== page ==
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Discussion Starter · #1 ·
As you see, this is my second post here. I followed a friend and decided to try and find a good topic to kick it off.

It started with the nice review on the front page of the Lum-Tec Tungsten... What is tungsten? According to WikiPedia it is one of the toughest materials and often used in superalloys... Ahaaaaa...

So, good thing to chew on. We've seen and know of 316L, 904L, titanium, all shades of gold and platinum, but what about the special creations with exotic characteristics?

Let's kick it off - LumTec use Tungsten Carbide. The material is approximately three times stiffer than steel and is much denser than steel or titanium. (copy+paste from Wikipedia). Almost impossible to scratch (unlike titanium, which scratches easy).

Who else uses super alloys? What's special about them? Wanna play? :wink:
 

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Hey Kal, what's up? Great to see you here. Now that tungsten is becoming such a popular watch case material it may be time for a little research so it can be added to the Horology 101 articles.

There are hardened steels used by Sinn and Damasko.
 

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Rado was the first to use tungston carbide .The Diastar was marketed as scratch proof . When it was released in 1960 ( I think ? ) they secured the watch to a block surrounded by all kinds of impliments ; chisels ,hacksaws screwdrivers ,ect and they let the press in attendance have at it . They could not scratch the watch . It was a great marketing idea and helped relaunch the brand ...........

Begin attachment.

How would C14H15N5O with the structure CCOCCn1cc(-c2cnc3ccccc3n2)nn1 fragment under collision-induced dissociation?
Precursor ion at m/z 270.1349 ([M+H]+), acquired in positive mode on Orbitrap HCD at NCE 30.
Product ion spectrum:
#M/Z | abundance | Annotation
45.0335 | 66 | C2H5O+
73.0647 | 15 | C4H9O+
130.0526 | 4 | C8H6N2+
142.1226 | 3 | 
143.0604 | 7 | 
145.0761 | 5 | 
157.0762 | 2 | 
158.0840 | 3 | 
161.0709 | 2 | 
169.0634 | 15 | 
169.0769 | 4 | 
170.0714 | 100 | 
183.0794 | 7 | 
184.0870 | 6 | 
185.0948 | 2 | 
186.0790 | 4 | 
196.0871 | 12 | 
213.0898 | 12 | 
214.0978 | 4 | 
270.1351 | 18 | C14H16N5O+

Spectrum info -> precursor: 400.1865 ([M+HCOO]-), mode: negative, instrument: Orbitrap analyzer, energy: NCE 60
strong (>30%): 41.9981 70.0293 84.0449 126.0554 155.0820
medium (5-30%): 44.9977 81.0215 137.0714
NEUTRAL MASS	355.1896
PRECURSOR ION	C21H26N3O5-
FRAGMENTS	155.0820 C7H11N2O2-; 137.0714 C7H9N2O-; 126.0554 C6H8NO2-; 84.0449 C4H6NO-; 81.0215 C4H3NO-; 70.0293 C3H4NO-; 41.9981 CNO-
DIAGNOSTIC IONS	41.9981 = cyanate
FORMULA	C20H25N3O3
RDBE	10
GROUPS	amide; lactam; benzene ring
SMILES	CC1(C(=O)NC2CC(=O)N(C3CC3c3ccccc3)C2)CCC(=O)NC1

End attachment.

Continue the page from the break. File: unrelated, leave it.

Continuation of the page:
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Discussion Starter · #6 ·
Thanks, Dennis - good to be here.

And thank you guys for pitching in. Another one that comes to mind in the line of special steels is the 6steel of Dievas: Dievas 6Steel Technology - Dievas Watch Company

Quote from their website: Dievas 6Steel is a propriety case hardening process developed by Dievas Watch Company in collaboration with our specialized high tech metallurgy partner. Firstly, our premium 316L CNC watch case is heated in a mixture of carbon gases at precised low temperature to allow diffusion of atoms. This intricate process is duplicated repeatedly over long hours to superimpose supersaturation and concentration of carbon.

The sudden immense energy from carbon atoms accumulation results in 30碌m layered hardening of the case to 1300 Hv on the Vickers scale(6 times the orignal hardness of normal stainless steel). The toughened case is then put through a vacuum chamber for plasma coating to elevate the corrosion resistance, particularly sea water and sweat immunity. This multi layering process makes the 6Steel case an ideal candidate for use in sports and diving watches.

Dievas 6Steel Diagram



HOW TOUGH IS A DIEVAS 6STEEL WATCH?


:cool1:
 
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